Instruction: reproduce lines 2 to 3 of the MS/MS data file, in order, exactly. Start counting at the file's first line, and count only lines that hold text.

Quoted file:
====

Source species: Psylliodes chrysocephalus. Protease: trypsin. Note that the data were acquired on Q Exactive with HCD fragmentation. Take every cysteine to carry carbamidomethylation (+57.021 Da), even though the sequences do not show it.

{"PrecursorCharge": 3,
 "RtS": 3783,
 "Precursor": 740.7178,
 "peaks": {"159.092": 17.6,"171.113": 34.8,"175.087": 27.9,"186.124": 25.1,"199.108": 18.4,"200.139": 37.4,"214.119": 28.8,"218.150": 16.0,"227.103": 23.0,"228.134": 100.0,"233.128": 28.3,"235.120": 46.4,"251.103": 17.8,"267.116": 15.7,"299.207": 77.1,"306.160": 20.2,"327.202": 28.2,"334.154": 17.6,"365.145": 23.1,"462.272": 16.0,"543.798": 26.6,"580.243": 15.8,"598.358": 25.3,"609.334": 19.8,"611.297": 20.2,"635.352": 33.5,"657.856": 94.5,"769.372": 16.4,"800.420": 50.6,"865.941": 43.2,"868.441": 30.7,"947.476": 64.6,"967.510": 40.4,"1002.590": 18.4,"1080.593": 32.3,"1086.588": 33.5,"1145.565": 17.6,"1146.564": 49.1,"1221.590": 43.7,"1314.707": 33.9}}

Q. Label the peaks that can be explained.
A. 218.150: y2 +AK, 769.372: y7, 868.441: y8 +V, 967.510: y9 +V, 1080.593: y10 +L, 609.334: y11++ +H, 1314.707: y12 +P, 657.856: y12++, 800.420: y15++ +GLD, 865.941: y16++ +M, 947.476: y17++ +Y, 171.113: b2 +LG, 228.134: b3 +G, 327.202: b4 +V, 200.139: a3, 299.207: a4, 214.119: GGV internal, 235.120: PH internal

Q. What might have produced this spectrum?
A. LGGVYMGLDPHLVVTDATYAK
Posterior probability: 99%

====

{"PrecursorCharge": 3,
 "RtS": 3783,